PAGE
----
Sometimes it takes an epic moment to turn the tide of events in history. Sometimes it’s the flutter of a feather that can set events into motion that end up causing a complete paradigm shift in culture. The story I’m about to tell is neither. This is simply an issue that citizens have a chance to impact the decision on and I wanted to make sure you knew about it.
So that you know, I live an isolated area of Buncombe County in western North Carolina. I live at the base of a ridgeline that eventually soars to nearly 6,000 feet above sea level. I’m surrounded by a protected reservoir to one side, a national forest to another and the Blue Ridge Parkway can be seen winding around the peak above our land. Wildlife is almost as normal to see around our home as are human beings. It’s not uncommon to see bears walk across my yard at least 4-5 times a week. Mother Bears have dropped off their cubs on our front porch from time to time to play on our rockers. Bobcats, wild turkey, fox, raccoons, rabbits, birds of prey, deer and yes even coyote roam our valley freely. There’s even rumor of mountain lions, but we’ll save that debate for another day.
It’s the coyotes that I want to talk about though. You see, these predators are not native to the mountains of western NC and they cause a lot of problems. Small livestock, poultry and even smaller pets fall victim to these hunters. It’s for this reason that many in rural communities have adopted a shoot to kill policy toward these gray ghosts of the forest.
The challenge of how to deal with Coyotes isn’t exclusive to the Southern Appalachian Mountains, it’s all across the south east. In urban areas like Charlotte, NC, Coyotes have even begun attacking dogs inside the city limits. The growing popularity of Public Greenways has been credited with the spread of the animals into urban areas.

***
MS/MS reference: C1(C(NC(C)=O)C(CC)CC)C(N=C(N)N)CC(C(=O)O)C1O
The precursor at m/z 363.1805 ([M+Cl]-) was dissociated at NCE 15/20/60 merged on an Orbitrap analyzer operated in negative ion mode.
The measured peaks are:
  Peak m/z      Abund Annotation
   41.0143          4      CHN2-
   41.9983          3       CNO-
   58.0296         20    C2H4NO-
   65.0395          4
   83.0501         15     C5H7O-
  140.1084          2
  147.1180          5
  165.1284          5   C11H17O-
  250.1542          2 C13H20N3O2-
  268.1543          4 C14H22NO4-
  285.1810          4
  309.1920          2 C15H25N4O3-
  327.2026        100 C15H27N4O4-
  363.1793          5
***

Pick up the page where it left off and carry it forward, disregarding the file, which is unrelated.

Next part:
Coyote hunting is legal in North Carolina, without bag limits, during the day (except Sundays). But, as anyone who lives in the same habitat as these stealthy phantoms can tell you, they almost never come out during the day. They are almost exclusively night prowlers.
Enter North Carolina State Government…
Realizing that people have begun taking matters into their own hands, the N.C. Wildlife Resources Commission has decided that it’s time to consider making Coyote night hunting legal in the Tar Heel state. After all, it wouldn’t be practical to go around arresting and/or fining citizens every time they kill a predator that was caught in the act killing livestock, poultry or even pets. That wouldn’t be very good PR would it? But like most things with government, there are a few strings attached.
Hunting of Coyotes would be allowed at night, on private lands, but only with a bow and arrow. Unless it’s on approved state hunting grounds, then you could hunt for Coyote at night with a gun, except on Sunday, when you would have to use a bow and arrow. Oh yeah, and for all the above, you would have the ability to use artificial calls and lights at night. You cannot, however, hunt from a vehicle.
The State will be holding a series of public hearings on the coyote hunting proposal over the next few weeks. For more information on the proposal and how to share your thoughts on the matter, visit http://www.ncwildlife.org/ProposedRegulations.aspx